Mainly used outdoors, it has the great advantage of removing loose coatings, cleaning and at the same time moisturising the substrate. It is performed by using high-pressure cleaning machines (200 - 1000 bar). This method of preparation is not suitable for roughening the surface when it is not very porous.
Grinding by using diamond discs is a particularly effective method of removing up to a few mm from the surface and making the concrete sufficiently porous by removing layers of resin or other previous treatments. This operation produces a lot of dust during machining, so subsequent cleaning of the surfaces is necessary. It is used in industrial environments.
Sanding the surface is possible both outside and inside. It is carried out with the aid of a single-brush machine equipped with abrasive paper (grit ranging from 36 to 120 depending on the condition of the substrate). It is ideal when roughening the substrate by opening the pores of the structure (concrete, screed, semi-finished floor). It is not suitable for particularly intensive work such as removal of resins, impregnating agents and glue residues.
Scarifying is an economical method which is particularly suitable for external and/or internal floors where large layers have to be removed. The scarifier uses a toothed cylinder to remove from a few millimetres up to a few centimetres of floor crust. It is a fast, practical method (it is a machine of various sizes that can be rented cheaply), but it generates a lot of dust and requires subsequent cleaning of the surfaces.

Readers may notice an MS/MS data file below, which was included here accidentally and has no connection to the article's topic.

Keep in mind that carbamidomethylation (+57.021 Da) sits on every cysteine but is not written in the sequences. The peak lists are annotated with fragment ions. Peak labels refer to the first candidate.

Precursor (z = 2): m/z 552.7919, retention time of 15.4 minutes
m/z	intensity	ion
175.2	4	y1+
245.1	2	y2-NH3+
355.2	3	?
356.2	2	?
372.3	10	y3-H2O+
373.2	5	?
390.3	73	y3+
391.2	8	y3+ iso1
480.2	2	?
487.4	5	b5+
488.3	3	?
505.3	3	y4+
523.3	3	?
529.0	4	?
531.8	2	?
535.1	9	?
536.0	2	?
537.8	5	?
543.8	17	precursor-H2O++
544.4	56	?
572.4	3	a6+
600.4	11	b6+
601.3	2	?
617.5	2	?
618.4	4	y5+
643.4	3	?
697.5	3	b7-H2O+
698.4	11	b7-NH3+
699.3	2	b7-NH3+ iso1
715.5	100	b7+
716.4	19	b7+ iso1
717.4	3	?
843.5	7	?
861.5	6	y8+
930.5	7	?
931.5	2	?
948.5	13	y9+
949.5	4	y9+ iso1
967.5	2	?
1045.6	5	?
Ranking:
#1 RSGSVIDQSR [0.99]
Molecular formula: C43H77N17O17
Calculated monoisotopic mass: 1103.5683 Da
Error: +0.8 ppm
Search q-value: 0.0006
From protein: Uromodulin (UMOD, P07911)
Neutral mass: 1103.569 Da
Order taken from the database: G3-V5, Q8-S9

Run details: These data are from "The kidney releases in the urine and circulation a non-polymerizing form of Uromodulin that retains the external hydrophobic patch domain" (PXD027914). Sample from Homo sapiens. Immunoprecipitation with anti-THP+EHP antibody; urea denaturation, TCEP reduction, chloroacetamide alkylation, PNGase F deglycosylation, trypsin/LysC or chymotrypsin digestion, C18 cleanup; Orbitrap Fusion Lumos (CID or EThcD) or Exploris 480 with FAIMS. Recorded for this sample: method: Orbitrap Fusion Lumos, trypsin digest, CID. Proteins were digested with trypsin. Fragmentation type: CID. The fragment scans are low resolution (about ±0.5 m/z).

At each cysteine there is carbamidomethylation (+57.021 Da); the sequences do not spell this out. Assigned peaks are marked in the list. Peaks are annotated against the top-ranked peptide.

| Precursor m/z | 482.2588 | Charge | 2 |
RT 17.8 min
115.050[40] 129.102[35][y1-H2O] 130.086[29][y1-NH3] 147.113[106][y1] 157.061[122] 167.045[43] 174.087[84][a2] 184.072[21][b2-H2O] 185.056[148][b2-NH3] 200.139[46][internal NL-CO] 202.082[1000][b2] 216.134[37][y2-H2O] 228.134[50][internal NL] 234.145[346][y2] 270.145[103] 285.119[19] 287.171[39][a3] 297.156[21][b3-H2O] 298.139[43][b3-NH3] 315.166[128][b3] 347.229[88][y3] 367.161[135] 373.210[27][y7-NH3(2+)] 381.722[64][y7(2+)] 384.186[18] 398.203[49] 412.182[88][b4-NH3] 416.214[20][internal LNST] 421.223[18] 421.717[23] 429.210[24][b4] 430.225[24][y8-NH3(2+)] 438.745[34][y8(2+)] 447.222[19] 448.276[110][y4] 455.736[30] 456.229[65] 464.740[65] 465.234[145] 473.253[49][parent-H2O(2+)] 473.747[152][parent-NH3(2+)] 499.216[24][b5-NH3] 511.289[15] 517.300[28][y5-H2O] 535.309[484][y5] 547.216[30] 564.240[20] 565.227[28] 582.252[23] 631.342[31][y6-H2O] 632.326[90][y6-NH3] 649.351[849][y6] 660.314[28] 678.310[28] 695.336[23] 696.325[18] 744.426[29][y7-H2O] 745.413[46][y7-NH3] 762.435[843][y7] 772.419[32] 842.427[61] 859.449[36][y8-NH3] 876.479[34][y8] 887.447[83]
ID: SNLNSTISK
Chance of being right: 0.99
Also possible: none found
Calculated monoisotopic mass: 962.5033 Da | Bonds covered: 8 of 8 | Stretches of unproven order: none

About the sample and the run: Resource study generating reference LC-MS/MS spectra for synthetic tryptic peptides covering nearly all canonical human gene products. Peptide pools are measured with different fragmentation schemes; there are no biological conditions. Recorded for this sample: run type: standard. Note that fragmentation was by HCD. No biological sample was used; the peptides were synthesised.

Another method of roughening the surface is shot peening. The machine uses small steel balls that strike the surface at high speed, enabling the removal of any existing coatings (resins, paints, etc.), dirt, cement slurry and other surface contaminants. This method is the safest as the process is confined in the machine's casing, which separately collects the powder and balls for reuse. It is recommended for industrial applications and large areas.
Acid attack with neutralisation
Although this method is not recommended, it should be taken in consideration if the other methods described above are not feasible. The surface is washed with an acid solution (muriatic acid diluted in water at a ratio of 1:4, i.e. 4 parts water to 1 part acid) and massaged with a stiff broom. Subsequent neutralisation of the acid with sodium bicarbonate is mandatory when the acid stops reacting. Dissolve 1kg of bicarbonate per 20L of water and leave for at least 20 minutes. Finally, rinse thoroughly to remove any unwanted substances from the surface.